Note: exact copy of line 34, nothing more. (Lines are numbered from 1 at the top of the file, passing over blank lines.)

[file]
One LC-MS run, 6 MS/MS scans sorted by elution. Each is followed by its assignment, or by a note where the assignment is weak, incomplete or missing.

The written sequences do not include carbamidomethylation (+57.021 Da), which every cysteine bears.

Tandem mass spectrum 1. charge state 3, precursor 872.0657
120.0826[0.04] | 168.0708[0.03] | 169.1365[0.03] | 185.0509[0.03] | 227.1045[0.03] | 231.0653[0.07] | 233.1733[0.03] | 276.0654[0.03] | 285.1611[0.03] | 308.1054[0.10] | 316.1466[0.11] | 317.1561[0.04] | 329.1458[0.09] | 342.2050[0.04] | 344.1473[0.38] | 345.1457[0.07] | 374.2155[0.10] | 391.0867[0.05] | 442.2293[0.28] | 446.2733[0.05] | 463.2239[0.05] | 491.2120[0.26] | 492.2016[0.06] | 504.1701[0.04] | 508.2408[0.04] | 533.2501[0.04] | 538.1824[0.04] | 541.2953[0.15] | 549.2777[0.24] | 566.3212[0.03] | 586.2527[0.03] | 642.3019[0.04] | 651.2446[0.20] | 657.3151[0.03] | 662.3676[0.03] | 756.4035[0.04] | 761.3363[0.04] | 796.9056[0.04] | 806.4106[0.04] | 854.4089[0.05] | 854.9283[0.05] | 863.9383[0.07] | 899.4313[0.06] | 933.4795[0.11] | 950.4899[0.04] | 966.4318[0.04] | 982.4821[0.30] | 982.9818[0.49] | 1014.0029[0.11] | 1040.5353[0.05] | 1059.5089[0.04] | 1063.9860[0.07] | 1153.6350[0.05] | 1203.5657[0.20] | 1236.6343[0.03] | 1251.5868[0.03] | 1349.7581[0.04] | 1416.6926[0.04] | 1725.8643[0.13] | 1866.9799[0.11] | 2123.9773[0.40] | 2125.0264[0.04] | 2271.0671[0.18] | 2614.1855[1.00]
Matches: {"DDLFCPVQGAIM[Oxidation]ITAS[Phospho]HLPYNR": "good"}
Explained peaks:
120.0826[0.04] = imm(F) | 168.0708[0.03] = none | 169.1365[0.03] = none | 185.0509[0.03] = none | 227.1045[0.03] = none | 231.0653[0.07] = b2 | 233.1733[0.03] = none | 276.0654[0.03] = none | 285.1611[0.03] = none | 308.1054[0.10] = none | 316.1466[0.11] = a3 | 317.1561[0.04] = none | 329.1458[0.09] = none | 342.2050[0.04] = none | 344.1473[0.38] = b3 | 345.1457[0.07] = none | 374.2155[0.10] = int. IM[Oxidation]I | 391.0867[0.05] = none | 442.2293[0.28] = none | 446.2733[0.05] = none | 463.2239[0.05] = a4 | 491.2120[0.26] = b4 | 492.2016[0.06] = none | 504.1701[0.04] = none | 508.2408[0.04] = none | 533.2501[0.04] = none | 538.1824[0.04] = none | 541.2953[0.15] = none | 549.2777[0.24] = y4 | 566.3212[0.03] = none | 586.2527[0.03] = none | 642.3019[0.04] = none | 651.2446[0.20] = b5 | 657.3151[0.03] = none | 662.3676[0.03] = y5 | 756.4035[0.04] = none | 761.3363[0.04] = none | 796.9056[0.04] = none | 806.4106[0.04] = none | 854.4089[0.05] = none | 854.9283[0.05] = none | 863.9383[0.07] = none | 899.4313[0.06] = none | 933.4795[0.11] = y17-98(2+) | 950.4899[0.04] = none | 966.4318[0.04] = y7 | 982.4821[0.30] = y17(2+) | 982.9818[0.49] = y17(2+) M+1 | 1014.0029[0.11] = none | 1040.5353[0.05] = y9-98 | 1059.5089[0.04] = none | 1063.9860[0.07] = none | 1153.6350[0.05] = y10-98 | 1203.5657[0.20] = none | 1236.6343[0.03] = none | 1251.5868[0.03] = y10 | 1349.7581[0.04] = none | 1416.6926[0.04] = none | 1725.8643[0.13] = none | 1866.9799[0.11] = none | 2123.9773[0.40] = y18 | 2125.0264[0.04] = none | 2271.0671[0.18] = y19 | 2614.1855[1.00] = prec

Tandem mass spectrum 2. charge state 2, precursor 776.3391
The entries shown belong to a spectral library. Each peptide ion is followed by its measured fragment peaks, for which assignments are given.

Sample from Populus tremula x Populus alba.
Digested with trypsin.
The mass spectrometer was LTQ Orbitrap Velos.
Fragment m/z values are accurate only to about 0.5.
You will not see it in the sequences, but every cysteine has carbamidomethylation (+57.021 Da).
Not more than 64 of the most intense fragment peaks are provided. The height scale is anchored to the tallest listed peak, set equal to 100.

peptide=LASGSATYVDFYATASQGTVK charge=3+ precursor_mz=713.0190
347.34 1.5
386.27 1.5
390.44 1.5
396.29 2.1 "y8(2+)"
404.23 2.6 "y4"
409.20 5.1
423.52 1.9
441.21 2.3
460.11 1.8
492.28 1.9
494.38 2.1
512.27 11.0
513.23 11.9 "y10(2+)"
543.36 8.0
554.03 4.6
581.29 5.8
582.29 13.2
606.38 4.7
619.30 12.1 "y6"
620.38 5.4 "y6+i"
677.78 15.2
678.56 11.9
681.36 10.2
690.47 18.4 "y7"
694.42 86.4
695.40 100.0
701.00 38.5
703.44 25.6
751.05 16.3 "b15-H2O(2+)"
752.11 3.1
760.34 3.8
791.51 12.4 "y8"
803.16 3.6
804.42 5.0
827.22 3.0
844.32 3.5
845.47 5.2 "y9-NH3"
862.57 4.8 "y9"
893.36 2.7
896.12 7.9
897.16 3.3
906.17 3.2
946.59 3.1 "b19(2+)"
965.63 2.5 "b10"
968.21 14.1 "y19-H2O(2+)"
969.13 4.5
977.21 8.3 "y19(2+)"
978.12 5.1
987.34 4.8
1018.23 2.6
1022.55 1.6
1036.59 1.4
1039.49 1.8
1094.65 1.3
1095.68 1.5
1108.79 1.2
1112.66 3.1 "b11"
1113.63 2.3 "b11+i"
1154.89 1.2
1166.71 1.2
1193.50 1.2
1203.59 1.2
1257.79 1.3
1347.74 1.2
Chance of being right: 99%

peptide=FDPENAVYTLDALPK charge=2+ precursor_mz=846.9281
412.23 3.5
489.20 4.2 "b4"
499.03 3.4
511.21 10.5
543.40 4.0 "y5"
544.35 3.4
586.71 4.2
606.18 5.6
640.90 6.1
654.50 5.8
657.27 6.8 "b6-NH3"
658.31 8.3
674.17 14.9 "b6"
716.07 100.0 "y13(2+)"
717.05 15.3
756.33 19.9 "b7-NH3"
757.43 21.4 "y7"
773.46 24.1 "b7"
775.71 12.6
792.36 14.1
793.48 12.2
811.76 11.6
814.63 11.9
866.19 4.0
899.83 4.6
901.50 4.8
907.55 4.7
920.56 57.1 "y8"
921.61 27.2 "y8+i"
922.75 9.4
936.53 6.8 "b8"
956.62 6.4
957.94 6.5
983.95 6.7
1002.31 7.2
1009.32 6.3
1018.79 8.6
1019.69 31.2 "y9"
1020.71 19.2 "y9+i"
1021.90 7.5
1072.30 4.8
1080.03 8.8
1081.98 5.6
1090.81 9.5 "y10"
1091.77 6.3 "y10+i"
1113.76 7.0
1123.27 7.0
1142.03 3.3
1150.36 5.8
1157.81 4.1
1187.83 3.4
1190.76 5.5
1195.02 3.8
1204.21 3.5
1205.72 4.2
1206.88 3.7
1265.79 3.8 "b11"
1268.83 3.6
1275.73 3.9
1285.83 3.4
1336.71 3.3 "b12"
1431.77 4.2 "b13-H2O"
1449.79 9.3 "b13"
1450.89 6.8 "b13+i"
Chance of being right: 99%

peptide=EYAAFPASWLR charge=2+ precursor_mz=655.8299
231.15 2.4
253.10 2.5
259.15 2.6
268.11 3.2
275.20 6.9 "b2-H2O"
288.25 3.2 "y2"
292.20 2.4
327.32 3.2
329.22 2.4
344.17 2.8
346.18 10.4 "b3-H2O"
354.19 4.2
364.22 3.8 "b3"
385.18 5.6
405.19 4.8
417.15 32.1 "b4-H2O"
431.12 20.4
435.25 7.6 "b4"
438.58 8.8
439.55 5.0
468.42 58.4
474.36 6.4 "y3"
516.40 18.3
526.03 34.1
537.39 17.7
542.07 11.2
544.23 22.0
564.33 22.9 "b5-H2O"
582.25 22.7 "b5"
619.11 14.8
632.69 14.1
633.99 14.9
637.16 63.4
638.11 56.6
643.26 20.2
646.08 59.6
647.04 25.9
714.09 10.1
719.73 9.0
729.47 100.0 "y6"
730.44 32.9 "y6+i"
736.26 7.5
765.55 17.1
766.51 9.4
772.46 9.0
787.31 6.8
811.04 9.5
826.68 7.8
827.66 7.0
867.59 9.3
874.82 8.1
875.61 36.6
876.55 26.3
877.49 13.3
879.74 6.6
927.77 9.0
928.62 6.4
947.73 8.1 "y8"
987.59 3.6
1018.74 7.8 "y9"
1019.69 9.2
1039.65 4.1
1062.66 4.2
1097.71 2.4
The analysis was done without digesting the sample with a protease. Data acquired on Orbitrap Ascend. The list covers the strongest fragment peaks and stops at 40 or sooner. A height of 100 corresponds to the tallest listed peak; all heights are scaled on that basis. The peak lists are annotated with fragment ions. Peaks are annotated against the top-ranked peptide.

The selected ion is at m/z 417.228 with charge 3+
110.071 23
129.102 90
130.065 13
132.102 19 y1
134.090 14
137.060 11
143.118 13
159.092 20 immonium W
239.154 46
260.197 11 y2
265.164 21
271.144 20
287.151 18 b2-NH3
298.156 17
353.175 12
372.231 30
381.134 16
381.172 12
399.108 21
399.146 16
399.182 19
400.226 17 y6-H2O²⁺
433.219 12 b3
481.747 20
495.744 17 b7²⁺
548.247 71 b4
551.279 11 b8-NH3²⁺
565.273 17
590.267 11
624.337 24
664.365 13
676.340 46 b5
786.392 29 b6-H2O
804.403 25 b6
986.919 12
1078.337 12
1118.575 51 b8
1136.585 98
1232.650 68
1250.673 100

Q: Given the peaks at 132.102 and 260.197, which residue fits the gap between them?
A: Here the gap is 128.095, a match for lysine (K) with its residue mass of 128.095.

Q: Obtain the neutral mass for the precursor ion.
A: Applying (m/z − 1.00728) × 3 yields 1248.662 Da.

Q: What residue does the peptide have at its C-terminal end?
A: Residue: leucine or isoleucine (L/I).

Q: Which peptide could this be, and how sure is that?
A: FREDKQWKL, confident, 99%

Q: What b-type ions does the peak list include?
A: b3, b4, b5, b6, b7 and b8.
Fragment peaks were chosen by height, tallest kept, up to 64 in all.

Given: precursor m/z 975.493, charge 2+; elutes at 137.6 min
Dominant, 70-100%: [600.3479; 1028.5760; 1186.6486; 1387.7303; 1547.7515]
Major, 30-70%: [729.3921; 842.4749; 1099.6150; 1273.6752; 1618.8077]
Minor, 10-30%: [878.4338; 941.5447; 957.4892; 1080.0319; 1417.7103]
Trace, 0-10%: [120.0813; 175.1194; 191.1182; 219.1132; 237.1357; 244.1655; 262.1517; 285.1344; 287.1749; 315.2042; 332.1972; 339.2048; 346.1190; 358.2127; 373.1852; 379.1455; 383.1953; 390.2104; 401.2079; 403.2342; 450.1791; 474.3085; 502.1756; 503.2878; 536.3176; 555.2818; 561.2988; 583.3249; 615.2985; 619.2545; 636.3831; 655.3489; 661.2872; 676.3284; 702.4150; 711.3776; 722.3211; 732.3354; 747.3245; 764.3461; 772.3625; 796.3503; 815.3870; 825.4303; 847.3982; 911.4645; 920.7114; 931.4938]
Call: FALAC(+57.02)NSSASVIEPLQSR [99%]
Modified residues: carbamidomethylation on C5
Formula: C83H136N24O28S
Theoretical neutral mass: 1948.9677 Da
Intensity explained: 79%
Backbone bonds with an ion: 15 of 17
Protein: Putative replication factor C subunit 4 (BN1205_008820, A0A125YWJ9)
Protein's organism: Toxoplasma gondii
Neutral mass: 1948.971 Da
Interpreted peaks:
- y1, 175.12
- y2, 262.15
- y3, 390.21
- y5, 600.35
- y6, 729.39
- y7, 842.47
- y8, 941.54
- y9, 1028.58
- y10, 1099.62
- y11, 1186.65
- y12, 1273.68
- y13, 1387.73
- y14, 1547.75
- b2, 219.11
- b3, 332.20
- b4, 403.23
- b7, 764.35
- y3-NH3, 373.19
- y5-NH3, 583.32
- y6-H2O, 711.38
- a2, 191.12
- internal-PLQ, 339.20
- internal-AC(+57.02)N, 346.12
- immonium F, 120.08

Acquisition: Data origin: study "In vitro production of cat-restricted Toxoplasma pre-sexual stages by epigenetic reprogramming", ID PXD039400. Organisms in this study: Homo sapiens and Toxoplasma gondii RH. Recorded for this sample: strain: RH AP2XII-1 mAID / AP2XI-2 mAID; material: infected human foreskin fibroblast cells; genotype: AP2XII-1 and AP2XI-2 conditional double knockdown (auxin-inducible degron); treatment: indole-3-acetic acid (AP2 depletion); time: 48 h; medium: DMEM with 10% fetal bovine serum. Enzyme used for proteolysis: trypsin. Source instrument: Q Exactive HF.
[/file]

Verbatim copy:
606.38 4.7